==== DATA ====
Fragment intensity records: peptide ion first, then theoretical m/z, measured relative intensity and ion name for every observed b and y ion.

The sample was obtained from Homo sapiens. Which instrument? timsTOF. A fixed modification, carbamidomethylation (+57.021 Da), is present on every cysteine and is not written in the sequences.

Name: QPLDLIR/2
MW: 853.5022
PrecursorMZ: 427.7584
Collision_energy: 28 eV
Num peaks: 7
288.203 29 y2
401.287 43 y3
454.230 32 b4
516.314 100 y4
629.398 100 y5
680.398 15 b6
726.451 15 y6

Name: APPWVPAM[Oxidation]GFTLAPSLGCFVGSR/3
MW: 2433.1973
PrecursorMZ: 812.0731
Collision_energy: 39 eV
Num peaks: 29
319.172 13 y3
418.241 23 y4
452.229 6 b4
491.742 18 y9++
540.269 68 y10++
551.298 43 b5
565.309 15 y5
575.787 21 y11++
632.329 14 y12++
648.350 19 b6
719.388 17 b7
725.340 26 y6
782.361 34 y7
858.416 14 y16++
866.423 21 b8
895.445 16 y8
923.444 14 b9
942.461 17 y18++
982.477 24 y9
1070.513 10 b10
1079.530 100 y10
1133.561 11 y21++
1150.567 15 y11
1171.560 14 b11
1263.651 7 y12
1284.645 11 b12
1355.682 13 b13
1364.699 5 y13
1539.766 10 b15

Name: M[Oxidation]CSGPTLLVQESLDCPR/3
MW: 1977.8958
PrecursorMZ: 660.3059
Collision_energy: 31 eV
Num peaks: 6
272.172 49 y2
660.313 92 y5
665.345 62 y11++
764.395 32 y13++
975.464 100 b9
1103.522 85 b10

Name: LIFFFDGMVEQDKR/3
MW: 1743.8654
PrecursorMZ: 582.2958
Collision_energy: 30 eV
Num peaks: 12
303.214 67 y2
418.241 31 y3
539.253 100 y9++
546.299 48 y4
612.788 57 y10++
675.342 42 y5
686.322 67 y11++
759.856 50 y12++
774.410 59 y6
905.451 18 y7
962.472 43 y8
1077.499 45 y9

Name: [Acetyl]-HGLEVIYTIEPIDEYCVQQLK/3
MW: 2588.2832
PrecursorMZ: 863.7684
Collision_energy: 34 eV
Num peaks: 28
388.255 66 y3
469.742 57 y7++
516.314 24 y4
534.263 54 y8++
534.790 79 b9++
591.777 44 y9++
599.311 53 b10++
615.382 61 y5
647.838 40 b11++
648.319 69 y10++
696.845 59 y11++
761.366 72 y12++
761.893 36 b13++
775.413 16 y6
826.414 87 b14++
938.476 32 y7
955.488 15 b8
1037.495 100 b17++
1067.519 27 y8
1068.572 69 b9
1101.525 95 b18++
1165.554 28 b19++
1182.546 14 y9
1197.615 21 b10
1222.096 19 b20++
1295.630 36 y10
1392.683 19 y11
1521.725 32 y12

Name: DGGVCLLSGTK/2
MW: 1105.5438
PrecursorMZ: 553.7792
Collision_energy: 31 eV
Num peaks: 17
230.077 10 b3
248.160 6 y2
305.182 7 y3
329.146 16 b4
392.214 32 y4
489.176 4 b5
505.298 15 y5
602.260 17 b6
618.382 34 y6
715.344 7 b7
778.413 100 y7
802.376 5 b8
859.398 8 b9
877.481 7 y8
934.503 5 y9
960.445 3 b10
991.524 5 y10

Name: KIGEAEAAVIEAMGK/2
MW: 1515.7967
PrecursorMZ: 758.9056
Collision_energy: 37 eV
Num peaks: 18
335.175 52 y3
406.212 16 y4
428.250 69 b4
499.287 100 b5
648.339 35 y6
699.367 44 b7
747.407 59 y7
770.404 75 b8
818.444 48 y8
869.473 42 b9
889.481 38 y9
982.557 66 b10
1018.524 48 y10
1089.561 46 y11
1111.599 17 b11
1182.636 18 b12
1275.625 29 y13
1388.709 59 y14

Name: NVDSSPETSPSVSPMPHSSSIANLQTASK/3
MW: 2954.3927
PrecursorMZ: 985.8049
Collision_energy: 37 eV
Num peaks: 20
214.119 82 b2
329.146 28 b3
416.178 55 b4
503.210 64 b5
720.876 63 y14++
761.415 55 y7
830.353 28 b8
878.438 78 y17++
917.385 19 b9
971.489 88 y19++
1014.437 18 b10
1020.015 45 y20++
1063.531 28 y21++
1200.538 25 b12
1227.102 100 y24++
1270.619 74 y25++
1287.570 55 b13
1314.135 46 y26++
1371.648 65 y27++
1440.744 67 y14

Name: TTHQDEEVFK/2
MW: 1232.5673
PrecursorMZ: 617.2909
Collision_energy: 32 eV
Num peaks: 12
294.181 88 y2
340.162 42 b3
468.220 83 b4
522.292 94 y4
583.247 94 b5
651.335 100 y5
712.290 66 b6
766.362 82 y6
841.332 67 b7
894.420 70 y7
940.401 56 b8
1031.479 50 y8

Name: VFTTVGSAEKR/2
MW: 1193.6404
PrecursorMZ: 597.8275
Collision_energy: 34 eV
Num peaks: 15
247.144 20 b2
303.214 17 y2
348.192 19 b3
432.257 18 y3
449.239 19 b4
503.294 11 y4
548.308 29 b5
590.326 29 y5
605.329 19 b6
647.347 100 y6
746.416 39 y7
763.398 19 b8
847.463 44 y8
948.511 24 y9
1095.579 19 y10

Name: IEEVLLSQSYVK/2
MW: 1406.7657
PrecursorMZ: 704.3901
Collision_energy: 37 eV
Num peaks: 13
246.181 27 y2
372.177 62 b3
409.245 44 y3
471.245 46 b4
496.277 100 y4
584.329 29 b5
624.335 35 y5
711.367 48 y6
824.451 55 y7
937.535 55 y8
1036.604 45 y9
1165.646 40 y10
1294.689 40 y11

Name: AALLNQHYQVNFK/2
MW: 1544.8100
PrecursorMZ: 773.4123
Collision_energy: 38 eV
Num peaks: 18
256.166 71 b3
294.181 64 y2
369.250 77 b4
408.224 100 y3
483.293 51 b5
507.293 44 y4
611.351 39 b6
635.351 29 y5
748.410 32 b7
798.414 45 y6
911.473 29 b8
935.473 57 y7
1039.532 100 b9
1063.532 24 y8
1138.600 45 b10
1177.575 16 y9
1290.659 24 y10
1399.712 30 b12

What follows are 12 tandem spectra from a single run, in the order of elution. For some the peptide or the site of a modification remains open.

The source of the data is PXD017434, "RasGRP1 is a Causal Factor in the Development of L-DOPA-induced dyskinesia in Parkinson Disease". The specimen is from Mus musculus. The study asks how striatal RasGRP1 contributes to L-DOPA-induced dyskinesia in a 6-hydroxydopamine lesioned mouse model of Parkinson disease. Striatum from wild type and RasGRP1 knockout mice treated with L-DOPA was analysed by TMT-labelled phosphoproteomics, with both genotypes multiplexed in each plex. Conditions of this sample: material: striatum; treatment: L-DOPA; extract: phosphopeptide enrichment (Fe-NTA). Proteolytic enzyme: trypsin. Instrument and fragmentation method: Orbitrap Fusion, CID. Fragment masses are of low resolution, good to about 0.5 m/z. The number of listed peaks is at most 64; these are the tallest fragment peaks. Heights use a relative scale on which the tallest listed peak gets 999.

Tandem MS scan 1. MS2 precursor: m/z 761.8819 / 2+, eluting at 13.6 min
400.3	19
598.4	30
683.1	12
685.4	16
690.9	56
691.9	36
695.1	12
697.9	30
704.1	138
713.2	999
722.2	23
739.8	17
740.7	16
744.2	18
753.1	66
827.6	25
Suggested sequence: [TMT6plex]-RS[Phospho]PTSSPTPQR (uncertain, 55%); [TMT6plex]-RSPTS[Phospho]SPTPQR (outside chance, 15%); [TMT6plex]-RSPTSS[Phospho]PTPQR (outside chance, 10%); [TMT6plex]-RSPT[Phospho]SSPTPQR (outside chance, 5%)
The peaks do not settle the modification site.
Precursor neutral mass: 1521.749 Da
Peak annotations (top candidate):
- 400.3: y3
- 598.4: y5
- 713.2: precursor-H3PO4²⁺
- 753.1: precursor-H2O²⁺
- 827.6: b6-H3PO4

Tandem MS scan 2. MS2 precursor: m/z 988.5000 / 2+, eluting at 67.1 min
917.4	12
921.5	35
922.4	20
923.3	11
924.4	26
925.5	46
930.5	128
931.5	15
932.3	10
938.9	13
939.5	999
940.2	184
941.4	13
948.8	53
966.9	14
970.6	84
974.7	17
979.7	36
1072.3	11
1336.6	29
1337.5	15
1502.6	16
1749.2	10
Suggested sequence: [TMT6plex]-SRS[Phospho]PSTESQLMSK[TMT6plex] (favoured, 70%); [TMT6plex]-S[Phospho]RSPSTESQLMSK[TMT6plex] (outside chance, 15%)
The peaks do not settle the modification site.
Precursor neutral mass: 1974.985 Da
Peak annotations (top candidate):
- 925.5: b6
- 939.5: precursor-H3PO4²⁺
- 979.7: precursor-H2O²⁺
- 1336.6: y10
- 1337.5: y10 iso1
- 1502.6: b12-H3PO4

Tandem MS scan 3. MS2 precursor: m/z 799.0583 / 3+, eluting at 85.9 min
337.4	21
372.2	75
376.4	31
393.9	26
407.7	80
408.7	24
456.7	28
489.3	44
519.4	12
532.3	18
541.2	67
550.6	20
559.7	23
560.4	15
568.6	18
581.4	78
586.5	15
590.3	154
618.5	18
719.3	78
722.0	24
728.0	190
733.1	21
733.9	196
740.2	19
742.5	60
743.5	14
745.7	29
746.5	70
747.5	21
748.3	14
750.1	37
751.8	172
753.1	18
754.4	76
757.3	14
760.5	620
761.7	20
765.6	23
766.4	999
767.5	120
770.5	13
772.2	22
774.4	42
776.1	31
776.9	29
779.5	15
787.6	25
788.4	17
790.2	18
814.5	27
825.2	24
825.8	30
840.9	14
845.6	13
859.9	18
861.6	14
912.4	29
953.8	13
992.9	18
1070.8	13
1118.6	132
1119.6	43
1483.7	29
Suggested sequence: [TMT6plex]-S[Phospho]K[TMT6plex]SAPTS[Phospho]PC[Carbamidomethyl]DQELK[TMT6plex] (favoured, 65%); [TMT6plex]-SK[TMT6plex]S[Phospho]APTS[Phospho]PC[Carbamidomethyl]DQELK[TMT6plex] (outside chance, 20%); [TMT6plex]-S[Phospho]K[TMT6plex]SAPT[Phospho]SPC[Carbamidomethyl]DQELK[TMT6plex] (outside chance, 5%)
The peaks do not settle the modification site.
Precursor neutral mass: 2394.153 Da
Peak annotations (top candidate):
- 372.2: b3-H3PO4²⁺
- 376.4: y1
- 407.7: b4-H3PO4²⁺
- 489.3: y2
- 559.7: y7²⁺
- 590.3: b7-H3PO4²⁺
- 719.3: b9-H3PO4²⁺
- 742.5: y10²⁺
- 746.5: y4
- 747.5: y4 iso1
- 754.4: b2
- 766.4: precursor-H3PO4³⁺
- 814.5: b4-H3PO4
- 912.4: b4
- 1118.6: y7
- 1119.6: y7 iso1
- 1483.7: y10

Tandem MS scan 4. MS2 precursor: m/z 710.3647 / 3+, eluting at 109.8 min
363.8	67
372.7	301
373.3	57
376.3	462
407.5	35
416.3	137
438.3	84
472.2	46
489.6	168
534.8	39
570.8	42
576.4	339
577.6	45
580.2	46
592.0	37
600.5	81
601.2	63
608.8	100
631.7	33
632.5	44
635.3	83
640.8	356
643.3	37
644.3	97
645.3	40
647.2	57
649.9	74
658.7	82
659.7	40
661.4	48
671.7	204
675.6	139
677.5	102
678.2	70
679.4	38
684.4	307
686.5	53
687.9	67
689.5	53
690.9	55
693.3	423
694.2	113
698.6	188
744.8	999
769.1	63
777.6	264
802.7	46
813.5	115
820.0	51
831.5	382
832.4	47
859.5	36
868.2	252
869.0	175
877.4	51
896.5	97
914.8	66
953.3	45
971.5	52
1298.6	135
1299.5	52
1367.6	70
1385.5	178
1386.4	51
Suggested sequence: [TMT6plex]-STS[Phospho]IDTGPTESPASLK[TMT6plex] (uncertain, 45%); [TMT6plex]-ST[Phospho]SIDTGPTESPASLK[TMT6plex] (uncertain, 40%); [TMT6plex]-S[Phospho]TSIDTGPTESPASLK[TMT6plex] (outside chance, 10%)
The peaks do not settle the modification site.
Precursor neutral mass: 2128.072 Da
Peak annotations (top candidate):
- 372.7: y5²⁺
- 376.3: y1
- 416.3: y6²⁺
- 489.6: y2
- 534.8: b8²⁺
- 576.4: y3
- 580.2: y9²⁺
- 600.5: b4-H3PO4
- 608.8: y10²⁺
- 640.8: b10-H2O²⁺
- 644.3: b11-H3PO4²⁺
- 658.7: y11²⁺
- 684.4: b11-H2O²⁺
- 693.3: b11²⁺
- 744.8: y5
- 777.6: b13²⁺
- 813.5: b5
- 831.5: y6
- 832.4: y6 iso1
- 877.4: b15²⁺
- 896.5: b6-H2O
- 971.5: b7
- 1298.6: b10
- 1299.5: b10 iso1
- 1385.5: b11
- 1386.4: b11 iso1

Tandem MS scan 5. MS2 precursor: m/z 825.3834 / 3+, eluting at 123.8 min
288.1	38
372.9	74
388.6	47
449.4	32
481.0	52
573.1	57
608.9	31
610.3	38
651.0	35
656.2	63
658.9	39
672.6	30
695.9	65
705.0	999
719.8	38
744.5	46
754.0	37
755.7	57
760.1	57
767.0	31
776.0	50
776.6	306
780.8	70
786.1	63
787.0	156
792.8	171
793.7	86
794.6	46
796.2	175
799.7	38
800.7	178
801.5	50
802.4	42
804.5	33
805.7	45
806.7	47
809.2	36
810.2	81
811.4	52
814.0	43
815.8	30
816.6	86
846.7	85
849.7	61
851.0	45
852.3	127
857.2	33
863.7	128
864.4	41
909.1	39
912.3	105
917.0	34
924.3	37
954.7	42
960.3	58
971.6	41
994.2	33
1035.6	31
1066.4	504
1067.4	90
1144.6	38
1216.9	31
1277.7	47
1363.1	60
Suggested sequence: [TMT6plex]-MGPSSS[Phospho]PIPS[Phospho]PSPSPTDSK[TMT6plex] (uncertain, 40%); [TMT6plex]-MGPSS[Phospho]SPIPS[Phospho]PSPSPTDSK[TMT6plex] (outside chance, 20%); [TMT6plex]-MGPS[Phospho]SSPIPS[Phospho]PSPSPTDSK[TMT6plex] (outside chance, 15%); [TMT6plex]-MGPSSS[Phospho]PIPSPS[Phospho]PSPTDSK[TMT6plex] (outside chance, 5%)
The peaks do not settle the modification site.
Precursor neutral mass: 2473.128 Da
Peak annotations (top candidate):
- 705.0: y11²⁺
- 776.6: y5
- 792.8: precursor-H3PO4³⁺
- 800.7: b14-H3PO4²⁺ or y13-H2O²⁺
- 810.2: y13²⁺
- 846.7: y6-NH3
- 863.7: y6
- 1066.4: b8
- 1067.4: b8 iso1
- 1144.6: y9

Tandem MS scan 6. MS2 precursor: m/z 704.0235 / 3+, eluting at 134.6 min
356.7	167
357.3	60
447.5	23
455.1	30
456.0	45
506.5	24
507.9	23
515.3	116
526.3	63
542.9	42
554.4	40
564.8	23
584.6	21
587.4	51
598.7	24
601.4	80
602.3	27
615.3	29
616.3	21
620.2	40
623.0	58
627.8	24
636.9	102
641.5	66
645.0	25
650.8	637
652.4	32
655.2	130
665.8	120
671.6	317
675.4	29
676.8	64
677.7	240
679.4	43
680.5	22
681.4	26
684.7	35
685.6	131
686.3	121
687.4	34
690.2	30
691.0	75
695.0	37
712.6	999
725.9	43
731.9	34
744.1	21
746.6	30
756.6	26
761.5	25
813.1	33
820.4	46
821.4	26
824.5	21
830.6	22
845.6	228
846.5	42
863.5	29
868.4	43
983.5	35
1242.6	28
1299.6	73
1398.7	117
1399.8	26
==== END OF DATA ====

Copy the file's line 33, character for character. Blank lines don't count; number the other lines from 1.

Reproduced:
858.416 14 y16++